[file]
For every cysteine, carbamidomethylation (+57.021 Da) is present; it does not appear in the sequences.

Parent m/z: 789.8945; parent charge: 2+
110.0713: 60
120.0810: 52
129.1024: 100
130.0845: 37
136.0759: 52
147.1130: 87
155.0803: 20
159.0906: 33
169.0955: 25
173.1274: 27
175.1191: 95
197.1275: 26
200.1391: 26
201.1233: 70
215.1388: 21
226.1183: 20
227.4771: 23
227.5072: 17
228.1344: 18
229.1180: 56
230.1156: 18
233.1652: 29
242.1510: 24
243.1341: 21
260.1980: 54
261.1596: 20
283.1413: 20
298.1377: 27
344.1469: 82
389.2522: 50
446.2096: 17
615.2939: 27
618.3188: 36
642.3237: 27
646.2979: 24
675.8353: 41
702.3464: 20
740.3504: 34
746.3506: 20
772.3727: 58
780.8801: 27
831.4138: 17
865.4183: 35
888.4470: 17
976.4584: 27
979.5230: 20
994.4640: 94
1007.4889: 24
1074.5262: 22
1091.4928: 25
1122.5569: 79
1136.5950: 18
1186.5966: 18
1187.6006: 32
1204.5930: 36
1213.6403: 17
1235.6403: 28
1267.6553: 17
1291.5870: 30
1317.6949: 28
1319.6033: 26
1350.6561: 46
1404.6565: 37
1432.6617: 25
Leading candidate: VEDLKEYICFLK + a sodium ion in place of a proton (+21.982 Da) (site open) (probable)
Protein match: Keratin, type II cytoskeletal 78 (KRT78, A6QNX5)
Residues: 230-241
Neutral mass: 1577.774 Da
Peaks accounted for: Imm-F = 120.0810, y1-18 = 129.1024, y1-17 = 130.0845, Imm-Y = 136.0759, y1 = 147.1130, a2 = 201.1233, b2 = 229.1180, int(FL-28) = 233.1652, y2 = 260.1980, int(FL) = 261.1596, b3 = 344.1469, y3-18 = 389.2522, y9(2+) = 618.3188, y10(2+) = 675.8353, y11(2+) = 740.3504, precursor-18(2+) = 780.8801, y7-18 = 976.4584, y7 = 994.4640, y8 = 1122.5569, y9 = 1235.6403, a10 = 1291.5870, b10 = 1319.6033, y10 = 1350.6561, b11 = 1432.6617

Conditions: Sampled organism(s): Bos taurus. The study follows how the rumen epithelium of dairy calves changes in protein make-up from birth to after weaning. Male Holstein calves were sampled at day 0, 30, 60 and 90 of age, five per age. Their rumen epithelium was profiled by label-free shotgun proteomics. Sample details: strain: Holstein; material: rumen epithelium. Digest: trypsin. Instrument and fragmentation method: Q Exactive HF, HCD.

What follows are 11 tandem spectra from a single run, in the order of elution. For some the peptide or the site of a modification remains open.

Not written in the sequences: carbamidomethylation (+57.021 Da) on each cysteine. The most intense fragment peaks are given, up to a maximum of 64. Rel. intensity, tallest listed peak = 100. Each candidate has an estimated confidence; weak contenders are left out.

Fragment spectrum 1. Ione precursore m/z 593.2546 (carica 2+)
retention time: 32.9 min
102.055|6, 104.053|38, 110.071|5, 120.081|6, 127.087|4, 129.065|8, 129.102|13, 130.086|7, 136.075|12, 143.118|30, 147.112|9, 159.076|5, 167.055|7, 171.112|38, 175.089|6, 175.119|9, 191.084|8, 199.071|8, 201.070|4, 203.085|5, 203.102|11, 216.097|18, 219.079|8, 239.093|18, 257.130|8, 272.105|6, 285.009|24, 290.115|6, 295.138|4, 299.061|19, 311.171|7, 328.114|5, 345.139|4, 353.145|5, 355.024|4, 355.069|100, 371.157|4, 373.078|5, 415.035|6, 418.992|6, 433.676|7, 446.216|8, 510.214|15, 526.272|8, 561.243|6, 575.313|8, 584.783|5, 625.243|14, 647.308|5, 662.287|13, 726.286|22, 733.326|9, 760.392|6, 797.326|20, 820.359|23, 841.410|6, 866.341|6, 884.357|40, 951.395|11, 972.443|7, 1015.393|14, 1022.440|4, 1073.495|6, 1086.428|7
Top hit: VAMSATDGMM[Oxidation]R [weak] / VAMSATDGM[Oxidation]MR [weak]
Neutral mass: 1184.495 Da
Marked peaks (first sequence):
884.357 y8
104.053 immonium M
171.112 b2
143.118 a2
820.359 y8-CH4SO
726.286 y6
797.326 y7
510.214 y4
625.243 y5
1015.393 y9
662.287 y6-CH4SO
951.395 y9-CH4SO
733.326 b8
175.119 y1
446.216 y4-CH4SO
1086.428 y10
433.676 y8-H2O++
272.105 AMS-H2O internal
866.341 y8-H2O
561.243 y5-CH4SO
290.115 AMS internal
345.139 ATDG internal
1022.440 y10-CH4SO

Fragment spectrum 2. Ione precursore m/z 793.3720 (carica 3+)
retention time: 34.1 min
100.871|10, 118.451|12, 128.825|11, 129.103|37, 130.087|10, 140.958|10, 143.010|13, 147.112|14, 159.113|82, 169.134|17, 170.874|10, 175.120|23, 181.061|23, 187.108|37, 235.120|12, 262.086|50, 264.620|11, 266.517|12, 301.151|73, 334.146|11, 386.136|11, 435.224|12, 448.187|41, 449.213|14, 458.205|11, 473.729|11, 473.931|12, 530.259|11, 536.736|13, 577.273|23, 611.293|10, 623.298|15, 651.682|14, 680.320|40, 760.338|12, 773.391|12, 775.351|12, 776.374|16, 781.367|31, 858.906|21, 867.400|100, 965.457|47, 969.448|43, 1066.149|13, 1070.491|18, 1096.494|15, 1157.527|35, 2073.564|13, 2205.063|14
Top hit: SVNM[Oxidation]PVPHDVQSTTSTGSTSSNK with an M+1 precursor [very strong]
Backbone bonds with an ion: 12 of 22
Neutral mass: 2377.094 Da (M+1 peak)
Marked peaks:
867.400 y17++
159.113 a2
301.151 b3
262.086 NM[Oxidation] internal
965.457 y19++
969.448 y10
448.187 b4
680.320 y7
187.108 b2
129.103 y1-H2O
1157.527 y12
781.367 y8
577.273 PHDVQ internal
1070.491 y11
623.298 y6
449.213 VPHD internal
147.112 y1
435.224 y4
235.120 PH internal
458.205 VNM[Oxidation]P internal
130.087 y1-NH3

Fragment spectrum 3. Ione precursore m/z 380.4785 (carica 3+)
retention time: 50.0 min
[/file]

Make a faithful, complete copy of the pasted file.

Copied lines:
For every cysteine, carbamidomethylation (+57.021 Da) is present; it does not appear in the sequences.

Parent m/z: 789.8945; parent charge: 2+
110.0713: 60
120.0810: 52
129.1024: 100
130.0845: 37
136.0759: 52
147.1130: 87
155.0803: 20
159.0906: 33
169.0955: 25
173.1274: 27
175.1191: 95
197.1275: 26
200.1391: 26
201.1233: 70
215.1388: 21
226.1183: 20
227.4771: 23
227.5072: 17
228.1344: 18
229.1180: 56
230.1156: 18
233.1652: 29
242.1510: 24
243.1341: 21
260.1980: 54
261.1596: 20
283.1413: 20
298.1377: 27
344.1469: 82
389.2522: 50
446.2096: 17
615.2939: 27
618.3188: 36
642.3237: 27
646.2979: 24
675.8353: 41
702.3464: 20
740.3504: 34
746.3506: 20
772.3727: 58
780.8801: 27
831.4138: 17
865.4183: 35
888.4470: 17
976.4584: 27
979.5230: 20
994.4640: 94
1007.4889: 24
1074.5262: 22
1091.4928: 25
1122.5569: 79
1136.5950: 18
1186.5966: 18
1187.6006: 32
1204.5930: 36
1213.6403: 17
1235.6403: 28
1267.6553: 17
1291.5870: 30
1317.6949: 28
1319.6033: 26
1350.6561: 46
1404.6565: 37
1432.6617: 25
Leading candidate: VEDLKEYICFLK + a sodium ion in place of a proton (+21.982 Da) (site open) (probable)
Protein match: Keratin, type II cytoskeletal 78 (KRT78, A6QNX5)
Residues: 230-241
Neutral mass: 1577.774 Da
Peaks accounted for: Imm-F = 120.0810, y1-18 = 129.1024, y1-17 = 130.0845, Imm-Y = 136.0759, y1 = 147.1130, a2 = 201.1233, b2 = 229.1180, int(FL-28) = 233.1652, y2 = 260.1980, int(FL) = 261.1596, b3 = 344.1469, y3-18 = 389.2522, y9(2+) = 618.3188, y10(2+) = 675.8353, y11(2+) = 740.3504, precursor-18(2+) = 780.8801, y7-18 = 976.4584, y7 = 994.4640, y8 = 1122.5569, y9 = 1235.6403, a10 = 1291.5870, b10 = 1319.6033, y10 = 1350.6561, b11 = 1432.6617

Conditions: Sampled organism(s): Bos taurus. The study follows how the rumen epithelium of dairy calves changes in protein make-up from birth to after weaning. Male Holstein calves were sampled at day 0, 30, 60 and 90 of age, five per age. Their rumen epithelium was profiled by label-free shotgun proteomics. Sample details: strain: Holstein; material: rumen epithelium. Digest: trypsin. Instrument and fragmentation method: Q Exactive HF, HCD.

What follows are 11 tandem spectra from a single run, in the order of elution. For some the peptide or the site of a modification remains open.

Not written in the sequences: carbamidomethylation (+57.021 Da) on each cysteine. The most intense fragment peaks are given, up to a maximum of 64. Rel. intensity, tallest listed peak = 100. Each candidate has an estimated confidence; weak contenders are left out.

Fragment spectrum 1. Ione precursore m/z 593.2546 (carica 2+)
retention time: 32.9 min
102.055|6, 104.053|38, 110.071|5, 120.081|6, 127.087|4, 129.065|8, 129.102|13, 130.086|7, 136.075|12, 143.118|30, 147.112|9, 159.076|5, 167.055|7, 171.112|38, 175.089|6, 175.119|9, 191.084|8, 199.071|8, 201.070|4, 203.085|5, 203.102|11, 216.097|18, 219.079|8, 239.093|18, 257.130|8, 272.105|6, 285.009|24, 290.115|6, 295.138|4, 299.061|19, 311.171|7, 328.114|5, 345.139|4, 353.145|5, 355.024|4, 355.069|100, 371.157|4, 373.078|5, 415.035|6, 418.992|6, 433.676|7, 446.216|8, 510.214|15, 526.272|8, 561.243|6, 575.313|8, 584.783|5, 625.243|14, 647.308|5, 662.287|13, 726.286|22, 733.326|9, 760.392|6, 797.326|20, 820.359|23, 841.410|6, 866.341|6, 884.357|40, 951.395|11, 972.443|7, 1015.393|14, 1022.440|4, 1073.495|6, 1086.428|7
Top hit: VAMSATDGMM[Oxidation]R [weak] / VAMSATDGM[Oxidation]MR [weak]
Neutral mass: 1184.495 Da
Marked peaks (first sequence):
884.357 y8
104.053 immonium M
171.112 b2
143.118 a2
820.359 y8-CH4SO
726.286 y6
797.326 y7
510.214 y4
625.243 y5
1015.393 y9
662.287 y6-CH4SO
951.395 y9-CH4SO
733.326 b8
175.119 y1
446.216 y4-CH4SO
1086.428 y10
433.676 y8-H2O++
272.105 AMS-H2O internal
866.341 y8-H2O
561.243 y5-CH4SO
290.115 AMS internal
345.139 ATDG internal
1022.440 y10-CH4SO

Fragment spectrum 2. Ione precursore m/z 793.3720 (carica 3+)
retention time: 34.1 min
100.871|10, 118.451|12, 128.825|11, 129.103|37, 130.087|10, 140.958|10, 143.010|13, 147.112|14, 159.113|82, 169.134|17, 170.874|10, 175.120|23, 181.061|23, 187.108|37, 235.120|12, 262.086|50, 264.620|11, 266.517|12, 301.151|73, 334.146|11, 386.136|11, 435.224|12, 448.187|41, 449.213|14, 458.205|11, 473.729|11, 473.931|12, 530.259|11, 536.736|13, 577.273|23, 611.293|10, 623.298|15, 651.682|14, 680.320|40, 760.338|12, 773.391|12, 775.351|12, 776.374|16, 781.367|31, 858.906|21, 867.400|100, 965.457|47, 969.448|43, 1066.149|13, 1070.491|18, 1096.494|15, 1157.527|35, 2073.564|13, 2205.063|14
Top hit: SVNM[Oxidation]PVPHDVQSTTSTGSTSSNK with an M+1 precursor [very strong]
Backbone bonds with an ion: 12 of 22
Neutral mass: 2377.094 Da (M+1 peak)
Marked peaks:
867.400 y17++
159.113 a2
301.151 b3
262.086 NM[Oxidation] internal
965.457 y19++
969.448 y10
448.187 b4
680.320 y7
187.108 b2
129.103 y1-H2O
1157.527 y12
781.367 y8
577.273 PHDVQ internal
1070.491 y11
623.298 y6
449.213 VPHD internal
147.112 y1
435.224 y4
235.120 PH internal
458.205 VNM[Oxidation]P internal
130.087 y1-NH3

Fragment spectrum 3. Ione precursore m/z 380.4785 (carica 3+)
retention time: 50.0 min